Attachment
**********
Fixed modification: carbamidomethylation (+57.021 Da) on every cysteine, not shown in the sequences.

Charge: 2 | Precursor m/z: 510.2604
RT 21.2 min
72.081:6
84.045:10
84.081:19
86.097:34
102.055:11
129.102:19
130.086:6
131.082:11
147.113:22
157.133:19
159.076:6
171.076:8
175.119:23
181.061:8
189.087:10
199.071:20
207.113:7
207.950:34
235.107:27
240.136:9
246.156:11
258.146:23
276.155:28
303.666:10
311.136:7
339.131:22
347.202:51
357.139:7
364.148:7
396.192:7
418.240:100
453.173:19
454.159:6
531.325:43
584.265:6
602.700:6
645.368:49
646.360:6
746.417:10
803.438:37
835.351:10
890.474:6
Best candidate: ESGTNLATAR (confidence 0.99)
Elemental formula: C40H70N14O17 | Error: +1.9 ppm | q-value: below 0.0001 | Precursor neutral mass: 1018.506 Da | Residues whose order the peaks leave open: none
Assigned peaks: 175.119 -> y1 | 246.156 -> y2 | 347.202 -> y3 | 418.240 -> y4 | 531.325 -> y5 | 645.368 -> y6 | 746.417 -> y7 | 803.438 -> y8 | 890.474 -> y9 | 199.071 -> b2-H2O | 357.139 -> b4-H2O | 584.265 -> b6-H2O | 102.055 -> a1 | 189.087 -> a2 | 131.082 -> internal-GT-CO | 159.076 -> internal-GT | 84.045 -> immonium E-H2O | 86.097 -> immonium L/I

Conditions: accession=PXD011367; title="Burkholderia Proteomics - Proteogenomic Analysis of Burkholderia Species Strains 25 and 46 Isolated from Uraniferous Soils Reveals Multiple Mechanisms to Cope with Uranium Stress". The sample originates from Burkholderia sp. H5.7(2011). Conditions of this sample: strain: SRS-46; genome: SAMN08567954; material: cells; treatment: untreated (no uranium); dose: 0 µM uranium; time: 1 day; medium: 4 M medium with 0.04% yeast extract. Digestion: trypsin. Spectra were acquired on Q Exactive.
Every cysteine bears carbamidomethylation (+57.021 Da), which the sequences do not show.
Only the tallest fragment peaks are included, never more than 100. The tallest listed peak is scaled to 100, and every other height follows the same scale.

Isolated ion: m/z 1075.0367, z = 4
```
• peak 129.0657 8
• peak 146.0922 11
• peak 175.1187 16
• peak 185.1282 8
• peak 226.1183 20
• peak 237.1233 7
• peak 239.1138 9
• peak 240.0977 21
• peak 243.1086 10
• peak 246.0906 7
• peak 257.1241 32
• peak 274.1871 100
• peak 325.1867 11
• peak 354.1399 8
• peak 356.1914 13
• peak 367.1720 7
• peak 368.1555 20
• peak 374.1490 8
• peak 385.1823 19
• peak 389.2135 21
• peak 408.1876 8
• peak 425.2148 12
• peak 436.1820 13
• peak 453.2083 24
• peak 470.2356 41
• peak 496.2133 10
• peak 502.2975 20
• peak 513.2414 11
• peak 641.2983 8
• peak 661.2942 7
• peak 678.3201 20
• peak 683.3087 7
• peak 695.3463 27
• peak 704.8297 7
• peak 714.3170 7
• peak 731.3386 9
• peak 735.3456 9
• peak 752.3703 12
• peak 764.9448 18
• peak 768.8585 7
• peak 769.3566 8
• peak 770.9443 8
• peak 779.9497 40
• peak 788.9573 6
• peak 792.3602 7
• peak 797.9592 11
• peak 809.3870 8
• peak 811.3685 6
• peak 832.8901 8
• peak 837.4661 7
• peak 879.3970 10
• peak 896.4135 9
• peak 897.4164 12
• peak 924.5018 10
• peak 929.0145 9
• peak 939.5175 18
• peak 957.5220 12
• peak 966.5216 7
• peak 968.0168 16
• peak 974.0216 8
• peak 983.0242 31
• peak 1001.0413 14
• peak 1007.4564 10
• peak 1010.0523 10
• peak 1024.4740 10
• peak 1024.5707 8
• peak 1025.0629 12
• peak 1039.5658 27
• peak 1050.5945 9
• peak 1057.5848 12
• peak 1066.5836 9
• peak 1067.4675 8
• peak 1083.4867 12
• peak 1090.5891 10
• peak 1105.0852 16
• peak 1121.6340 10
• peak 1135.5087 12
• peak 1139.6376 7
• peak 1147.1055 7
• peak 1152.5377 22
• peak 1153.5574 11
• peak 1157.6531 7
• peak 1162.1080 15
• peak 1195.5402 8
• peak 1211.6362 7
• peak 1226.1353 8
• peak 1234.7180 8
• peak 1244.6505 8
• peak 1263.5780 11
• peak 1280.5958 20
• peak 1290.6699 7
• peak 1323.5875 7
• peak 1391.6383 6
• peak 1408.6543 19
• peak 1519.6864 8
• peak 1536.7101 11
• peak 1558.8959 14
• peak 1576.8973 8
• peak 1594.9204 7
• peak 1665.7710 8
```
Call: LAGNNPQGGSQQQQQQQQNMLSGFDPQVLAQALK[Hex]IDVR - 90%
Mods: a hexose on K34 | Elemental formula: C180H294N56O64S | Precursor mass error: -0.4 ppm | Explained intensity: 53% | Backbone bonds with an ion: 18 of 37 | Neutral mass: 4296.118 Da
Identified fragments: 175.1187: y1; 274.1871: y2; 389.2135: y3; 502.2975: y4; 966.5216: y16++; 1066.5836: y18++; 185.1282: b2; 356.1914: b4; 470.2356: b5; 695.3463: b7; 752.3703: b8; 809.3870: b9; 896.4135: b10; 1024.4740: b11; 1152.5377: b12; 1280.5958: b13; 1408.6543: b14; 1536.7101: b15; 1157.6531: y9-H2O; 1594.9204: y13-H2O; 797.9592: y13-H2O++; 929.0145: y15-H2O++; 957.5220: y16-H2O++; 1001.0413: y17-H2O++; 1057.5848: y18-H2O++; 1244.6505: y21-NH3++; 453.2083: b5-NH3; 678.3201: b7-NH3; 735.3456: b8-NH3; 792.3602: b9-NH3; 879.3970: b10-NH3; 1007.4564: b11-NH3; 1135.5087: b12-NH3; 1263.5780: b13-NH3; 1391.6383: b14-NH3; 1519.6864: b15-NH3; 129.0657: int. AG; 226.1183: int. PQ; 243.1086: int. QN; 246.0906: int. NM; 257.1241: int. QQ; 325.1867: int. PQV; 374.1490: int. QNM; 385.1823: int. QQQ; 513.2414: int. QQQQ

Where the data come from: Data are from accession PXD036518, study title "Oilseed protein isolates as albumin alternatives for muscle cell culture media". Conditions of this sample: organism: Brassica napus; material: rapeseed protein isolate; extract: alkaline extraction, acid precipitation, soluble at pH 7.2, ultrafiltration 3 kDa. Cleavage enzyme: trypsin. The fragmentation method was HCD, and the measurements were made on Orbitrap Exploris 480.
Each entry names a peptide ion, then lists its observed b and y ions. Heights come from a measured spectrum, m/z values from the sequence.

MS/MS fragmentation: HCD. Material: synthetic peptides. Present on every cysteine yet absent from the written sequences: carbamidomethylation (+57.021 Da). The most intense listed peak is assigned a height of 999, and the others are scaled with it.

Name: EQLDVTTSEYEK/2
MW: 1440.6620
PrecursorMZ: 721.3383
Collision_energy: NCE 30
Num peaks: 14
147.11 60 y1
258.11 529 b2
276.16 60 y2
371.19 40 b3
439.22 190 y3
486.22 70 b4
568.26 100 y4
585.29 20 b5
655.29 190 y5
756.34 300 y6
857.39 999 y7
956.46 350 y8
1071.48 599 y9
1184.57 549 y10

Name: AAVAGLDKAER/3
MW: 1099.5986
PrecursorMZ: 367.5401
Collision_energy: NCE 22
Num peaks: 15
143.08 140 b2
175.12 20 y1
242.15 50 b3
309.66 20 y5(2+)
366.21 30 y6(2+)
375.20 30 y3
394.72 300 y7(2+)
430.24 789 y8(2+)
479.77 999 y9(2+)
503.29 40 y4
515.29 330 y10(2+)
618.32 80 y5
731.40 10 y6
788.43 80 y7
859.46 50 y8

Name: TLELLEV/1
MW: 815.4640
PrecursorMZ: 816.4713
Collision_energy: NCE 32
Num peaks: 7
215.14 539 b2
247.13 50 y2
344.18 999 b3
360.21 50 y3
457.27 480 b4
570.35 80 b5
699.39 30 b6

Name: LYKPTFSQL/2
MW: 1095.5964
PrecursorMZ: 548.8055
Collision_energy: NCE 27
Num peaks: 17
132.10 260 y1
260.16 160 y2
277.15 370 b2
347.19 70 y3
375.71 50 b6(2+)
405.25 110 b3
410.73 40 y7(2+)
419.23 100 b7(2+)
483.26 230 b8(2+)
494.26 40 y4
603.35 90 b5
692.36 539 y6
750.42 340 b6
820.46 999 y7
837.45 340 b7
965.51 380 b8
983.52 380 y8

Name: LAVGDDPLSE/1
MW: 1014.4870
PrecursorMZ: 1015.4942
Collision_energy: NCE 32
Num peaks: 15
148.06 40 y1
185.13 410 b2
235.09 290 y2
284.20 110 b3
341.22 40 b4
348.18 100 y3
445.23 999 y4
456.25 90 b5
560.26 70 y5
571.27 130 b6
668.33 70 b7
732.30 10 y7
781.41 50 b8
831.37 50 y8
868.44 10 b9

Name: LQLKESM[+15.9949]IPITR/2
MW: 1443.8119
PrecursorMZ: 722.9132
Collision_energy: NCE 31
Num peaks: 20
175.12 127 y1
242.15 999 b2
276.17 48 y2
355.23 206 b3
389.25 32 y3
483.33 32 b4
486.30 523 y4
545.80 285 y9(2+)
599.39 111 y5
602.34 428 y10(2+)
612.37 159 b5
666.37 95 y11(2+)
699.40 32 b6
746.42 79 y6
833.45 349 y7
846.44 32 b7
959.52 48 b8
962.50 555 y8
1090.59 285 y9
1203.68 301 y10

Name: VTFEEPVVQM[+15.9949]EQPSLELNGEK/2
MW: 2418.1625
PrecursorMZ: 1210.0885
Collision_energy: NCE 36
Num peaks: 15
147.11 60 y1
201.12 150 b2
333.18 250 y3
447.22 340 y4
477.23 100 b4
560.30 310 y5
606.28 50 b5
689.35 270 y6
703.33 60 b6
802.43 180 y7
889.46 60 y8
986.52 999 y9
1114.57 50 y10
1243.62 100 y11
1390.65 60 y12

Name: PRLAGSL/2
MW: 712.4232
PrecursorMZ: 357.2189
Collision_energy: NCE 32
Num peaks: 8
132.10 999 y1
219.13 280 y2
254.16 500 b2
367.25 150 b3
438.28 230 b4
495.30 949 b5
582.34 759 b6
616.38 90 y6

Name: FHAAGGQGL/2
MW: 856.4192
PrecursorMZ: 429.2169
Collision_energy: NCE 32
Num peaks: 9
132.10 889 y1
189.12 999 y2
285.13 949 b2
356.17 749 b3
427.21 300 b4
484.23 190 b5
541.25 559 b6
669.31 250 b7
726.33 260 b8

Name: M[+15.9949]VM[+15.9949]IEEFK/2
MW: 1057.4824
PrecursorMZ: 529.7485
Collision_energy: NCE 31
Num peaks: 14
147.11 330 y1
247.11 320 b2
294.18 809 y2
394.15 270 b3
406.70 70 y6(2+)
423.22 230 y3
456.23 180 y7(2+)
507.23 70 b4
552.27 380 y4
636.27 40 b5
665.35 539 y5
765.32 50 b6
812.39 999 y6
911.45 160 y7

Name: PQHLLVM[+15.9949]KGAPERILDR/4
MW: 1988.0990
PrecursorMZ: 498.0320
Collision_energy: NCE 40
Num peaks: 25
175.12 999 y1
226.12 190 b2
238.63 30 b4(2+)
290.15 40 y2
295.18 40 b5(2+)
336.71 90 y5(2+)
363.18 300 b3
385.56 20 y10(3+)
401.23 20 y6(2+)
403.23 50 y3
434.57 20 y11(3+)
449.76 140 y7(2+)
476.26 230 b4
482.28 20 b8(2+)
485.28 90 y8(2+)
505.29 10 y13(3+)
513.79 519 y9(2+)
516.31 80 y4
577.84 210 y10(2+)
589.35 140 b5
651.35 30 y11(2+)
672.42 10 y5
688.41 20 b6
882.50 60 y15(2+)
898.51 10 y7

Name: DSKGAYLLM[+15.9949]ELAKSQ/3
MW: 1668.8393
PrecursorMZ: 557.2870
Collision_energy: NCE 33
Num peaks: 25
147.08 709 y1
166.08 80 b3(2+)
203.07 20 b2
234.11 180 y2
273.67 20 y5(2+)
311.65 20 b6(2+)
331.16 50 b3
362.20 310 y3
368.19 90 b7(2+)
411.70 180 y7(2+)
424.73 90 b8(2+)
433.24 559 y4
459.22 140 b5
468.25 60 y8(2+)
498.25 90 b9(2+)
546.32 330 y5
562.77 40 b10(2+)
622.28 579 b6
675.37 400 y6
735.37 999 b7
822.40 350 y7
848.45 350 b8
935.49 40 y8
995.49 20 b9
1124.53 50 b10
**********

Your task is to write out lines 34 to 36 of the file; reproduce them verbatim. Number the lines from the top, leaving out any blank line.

418.240:100
453.173:19
454.159:6